Tim Matheson Net Worth In 2022: His Acting Profession

Tim Matheson Net Worth: Actor and director Tim Matheson was born Timothy Lewis Matthieson in the United States on December 31st, 1947. He portrayed Jonny Quest in the 1960s cartoon TV series, played Eric ‘Otter’ Stratton in the 1970s comedy Animal House, and was nominated twice for a Primetime Emmy Award as Outstanding Guest Actor in a Drama Series for his portrayal of Vice President John Hoynes on The West Wing. Matheson began his television career in 1969 when he was hired as Jim Horn in the seventh season of The Virginian, an NBC western.

In the second season’s 14th episode, titled “Logoda’s Heads,” he appeared as a guest star. Actor Tim Matheson portrayed parolee Griff King on the last season of the TV western Bonanza in 1972–1973. King worked at the Ponderosa Ranch and sought guidance from Ben Cartwright as he attempted to make positive changes in his life.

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Tim Matheson Net Worth

Tim Matheson is a $7 million net-worth actor, director, and producer. Tim Matheson’s successful career in the entertainment business spanned more than six decades. He appeared in The West Wing, Burn Notice, Hart of Dixie, and Virgin River, and he also voiced the titular character in the 1960s cartoon series Jonny Quest. Matheson has worked on a variety of films, including Yours, Mine, Ours, Magnum Force, Animal House, Dreamer, The Story of Us, and 6 Balloons. Apart from this, you have a chance to see the net worth of Michael Jace

Early Life Of Tim Matheson

Timothy Lewis Matthieson, commonly known as Tim Matheson, was born on December 31, 1947, in Glendale, California. Clifford and Sally are his mother and father’s names.

Early Life Of Tim Matheson
Early Life Of Tim Matheson

TV Acting Career Of Tim Matheson

Matheson began his acting career as a child in the early 1960s. He appeared in episodes of “Window on Main Street,” “The Alvin Show,” “Leave it to Beaver,” “My Three Sons,” and “Ripcord.” From 1964 to 1965, he gave the voice to the titular character in the animated series “Jonny Quest.” In addition to “Samson & Goliath,” “Space Ghost,” and “Sinbad Jr. and his Magic Belt,” Matheson continued to give his voice to animated productions. In 1969, he played Jim Horn in the ninth season of the Western series “The Virginian.”

Matheson’s TV production rose throughout the 1970s. He appeared in various television shows in the early 2000s, including “Bracken’s World,” “The D.A.,” “Night Gallery,” “Ironside,” “Insight,” and “Medical Center.” He also appeared as Griff King in the last season of the Western television program “Bonanza.” Later in the decade, Matheson co-starred with Kurt Russell in the disastrous Western series “The Quest.”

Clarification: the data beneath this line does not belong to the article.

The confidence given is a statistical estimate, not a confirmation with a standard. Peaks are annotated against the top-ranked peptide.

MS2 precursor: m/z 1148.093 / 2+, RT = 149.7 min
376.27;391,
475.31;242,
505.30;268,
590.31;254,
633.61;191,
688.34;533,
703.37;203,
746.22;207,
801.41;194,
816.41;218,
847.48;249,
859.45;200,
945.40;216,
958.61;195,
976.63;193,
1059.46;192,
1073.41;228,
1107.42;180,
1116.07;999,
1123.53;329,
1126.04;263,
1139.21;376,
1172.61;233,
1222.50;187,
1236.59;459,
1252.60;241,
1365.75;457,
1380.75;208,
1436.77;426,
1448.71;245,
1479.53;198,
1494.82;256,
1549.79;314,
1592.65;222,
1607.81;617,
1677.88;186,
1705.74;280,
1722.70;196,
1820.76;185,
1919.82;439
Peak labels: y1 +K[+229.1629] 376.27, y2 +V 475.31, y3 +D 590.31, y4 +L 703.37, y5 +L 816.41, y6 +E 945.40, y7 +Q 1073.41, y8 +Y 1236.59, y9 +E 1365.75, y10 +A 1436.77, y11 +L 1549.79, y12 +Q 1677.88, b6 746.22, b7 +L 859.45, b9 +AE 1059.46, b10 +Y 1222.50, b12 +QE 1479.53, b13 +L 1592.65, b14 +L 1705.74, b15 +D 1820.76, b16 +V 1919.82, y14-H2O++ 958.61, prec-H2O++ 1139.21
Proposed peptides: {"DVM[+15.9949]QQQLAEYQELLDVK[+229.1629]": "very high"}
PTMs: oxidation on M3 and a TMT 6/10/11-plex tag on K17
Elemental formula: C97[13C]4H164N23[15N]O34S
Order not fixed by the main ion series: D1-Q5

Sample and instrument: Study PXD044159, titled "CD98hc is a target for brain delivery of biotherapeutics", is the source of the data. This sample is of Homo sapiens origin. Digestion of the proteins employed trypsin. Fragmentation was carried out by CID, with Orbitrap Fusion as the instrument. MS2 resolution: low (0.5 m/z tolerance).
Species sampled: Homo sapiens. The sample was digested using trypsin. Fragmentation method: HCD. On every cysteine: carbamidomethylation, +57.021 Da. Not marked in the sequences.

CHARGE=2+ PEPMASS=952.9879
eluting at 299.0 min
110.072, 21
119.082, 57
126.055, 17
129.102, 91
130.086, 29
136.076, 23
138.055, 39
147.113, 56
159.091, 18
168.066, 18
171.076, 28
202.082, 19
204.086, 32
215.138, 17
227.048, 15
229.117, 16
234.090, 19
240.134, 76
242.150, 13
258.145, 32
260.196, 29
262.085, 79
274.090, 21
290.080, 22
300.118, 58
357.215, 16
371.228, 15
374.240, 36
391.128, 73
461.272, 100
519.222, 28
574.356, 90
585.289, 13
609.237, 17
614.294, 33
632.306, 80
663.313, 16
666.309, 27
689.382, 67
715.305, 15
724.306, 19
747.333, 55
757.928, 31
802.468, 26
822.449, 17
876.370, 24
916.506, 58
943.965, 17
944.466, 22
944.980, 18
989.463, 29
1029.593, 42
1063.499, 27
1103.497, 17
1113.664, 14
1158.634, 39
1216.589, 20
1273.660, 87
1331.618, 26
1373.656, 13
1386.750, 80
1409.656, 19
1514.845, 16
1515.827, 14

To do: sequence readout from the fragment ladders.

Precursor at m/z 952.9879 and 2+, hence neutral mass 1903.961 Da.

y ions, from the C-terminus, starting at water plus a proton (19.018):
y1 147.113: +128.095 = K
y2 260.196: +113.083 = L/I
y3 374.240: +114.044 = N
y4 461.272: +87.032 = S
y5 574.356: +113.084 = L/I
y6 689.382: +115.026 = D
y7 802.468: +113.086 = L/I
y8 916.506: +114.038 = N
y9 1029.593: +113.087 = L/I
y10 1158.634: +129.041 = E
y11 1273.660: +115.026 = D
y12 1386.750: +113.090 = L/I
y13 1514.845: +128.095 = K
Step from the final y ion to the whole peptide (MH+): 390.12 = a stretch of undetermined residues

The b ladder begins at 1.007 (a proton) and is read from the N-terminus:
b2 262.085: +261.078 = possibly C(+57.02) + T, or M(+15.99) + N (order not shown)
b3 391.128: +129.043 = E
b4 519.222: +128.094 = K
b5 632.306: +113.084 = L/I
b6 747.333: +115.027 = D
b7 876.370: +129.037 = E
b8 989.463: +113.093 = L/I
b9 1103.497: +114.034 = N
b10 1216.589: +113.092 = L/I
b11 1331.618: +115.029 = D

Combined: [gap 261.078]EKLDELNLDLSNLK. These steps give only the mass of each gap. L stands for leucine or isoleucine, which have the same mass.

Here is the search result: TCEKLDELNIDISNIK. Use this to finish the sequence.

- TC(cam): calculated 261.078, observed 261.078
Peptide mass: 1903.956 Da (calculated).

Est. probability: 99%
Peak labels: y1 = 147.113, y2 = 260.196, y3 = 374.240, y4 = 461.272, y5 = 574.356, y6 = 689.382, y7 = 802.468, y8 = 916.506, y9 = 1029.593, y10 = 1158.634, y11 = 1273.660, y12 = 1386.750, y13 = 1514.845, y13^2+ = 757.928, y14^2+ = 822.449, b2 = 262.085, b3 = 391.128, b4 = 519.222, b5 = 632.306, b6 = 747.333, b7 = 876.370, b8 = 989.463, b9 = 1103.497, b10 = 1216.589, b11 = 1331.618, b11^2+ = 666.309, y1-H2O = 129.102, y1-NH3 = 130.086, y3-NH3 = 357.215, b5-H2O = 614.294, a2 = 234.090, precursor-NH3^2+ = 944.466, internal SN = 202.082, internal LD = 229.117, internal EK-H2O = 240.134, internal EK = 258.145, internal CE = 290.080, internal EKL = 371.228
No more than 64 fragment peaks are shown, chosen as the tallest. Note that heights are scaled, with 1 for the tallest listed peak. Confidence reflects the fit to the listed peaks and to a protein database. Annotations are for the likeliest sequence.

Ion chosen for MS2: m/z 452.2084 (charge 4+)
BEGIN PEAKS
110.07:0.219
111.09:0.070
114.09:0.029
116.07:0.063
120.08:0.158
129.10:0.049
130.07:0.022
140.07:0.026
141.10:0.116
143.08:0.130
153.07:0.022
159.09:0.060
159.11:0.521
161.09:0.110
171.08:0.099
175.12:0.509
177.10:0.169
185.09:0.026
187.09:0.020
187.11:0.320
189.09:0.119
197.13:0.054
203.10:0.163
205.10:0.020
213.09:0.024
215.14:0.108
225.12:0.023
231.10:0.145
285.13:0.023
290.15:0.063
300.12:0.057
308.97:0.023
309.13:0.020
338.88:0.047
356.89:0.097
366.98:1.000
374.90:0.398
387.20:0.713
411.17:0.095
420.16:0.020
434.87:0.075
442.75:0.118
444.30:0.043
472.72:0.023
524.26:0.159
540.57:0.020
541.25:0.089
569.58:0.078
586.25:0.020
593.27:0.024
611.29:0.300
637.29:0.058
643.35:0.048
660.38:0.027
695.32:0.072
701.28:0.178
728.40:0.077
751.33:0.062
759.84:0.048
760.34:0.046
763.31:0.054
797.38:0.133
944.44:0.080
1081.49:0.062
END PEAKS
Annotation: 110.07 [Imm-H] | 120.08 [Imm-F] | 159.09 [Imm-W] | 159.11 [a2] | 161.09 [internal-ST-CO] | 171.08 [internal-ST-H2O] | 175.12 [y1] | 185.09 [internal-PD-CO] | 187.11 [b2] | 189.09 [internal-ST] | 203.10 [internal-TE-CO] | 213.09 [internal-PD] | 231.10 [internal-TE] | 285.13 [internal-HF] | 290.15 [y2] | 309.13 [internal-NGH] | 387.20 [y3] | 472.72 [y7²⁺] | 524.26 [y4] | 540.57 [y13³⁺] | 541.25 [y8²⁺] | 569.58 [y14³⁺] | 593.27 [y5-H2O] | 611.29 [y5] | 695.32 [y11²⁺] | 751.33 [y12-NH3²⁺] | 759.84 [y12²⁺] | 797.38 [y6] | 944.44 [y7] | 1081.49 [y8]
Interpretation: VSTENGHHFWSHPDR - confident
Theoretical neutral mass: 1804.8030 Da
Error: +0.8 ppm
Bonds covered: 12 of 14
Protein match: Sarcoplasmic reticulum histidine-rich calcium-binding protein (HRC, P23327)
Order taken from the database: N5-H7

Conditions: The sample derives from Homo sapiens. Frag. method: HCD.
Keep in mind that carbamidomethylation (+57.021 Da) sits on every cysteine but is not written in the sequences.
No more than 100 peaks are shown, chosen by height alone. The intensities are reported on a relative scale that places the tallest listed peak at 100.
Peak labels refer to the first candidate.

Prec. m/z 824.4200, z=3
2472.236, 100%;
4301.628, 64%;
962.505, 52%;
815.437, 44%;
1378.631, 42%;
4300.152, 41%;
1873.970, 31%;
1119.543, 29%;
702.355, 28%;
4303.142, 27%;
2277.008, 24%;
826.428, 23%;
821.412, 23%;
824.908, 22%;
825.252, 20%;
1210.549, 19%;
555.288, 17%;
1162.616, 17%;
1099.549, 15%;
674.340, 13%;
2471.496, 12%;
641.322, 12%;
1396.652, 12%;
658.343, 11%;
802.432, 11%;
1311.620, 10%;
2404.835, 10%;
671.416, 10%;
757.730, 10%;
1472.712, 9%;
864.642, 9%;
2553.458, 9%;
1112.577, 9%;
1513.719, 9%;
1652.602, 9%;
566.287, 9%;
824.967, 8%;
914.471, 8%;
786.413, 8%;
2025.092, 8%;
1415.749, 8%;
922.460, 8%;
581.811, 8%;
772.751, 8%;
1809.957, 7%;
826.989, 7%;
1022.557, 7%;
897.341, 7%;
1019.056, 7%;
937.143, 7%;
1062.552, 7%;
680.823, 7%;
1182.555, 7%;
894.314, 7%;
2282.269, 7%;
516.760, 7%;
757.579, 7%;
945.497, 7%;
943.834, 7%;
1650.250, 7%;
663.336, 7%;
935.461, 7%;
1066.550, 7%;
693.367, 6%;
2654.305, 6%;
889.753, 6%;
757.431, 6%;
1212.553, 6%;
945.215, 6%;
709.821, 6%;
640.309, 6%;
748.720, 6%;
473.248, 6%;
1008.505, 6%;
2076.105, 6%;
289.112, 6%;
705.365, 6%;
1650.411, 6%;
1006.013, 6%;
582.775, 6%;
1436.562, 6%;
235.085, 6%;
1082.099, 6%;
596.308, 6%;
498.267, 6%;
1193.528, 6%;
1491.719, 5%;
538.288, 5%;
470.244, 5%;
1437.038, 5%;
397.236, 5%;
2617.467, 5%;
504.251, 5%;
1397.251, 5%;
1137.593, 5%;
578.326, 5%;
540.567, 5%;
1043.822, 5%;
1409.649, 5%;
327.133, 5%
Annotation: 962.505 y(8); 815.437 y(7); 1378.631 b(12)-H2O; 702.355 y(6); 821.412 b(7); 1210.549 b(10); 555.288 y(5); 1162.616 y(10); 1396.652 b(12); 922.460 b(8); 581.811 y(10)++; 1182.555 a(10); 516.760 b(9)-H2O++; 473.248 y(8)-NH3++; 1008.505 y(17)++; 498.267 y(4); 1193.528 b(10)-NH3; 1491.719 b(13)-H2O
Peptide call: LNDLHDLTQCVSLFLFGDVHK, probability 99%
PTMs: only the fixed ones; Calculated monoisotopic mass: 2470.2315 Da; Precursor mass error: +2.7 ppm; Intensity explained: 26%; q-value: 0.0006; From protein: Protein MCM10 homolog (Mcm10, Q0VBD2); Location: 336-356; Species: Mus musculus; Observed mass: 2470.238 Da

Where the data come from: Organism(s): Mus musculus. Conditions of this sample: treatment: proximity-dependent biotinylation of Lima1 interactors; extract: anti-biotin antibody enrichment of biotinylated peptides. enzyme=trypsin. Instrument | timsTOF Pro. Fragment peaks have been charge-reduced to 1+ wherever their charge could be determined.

Television features such as “The Runaway Barge” and “Mary White,” as well as episodes of “Police Story,” “Rhoda,” “Petrocelli,” “Hawaii Five-O,” and “How the West Was Won,” filled out his 1970s CV. In the 1980s, Matheson made his television debut in a film adaptation of the play “Bus Stop.” Later, he co-starred with Catherine Hicks in the short-lived detective series Tucker’s Witch and appeared in the TV movies Listen to Your Heart, The Best Legs in Eighth Grade, and Blind Justice.

Matheson had prominent parts in two television movies near the end of the 2000s: the historical “The Littlest Victims,” in which he portrayed the first US physician to diagnose AIDS in children, and the short-lived comic “Just in Time.” Matheson was frequent in television movies in the 1990s. Among his early credits are “Buried Alive,” “Sometimes They Come Back,” “The Woman Who Sinned,” “Quicksand: No Escape,” and “Trial & Error.”

Matheson then appeared in television programs such as “An Unfinished Affair,” “Buried Secrets,” and “Forever Love.” During the same decade, he featured in the short-lived comedy Charlie Hoover and appeared as a guest performer in the anthology series Fallen Angels and Dead Man’s Gun. To close out the decade, Matheson portrayed Vice President John Hoynes on “The West Wing,” a role that garnered him a lot of attention. He stayed in the role until the program was canceled in 2006, for which he garnered two Emmy nods.

Progress In The Television Acting Career Of Tim Matheson

In the early 2000s, Matheson played President John F. Kennedy on television in “Jackie Bouvier Kennedy Onassis,” “Navigating the Heart,” “Hell Swarm,” and “Sharing the Secret.” In 2001 and 2002, he starred in the supernatural drama series “Wolf Lake,” and in 2002, he was the lead in the ill-fated series “Breaking News.” Matheson later played Andy Stewart in the biographical television film “Martha, Inc.: The Story of Martha Stewart.”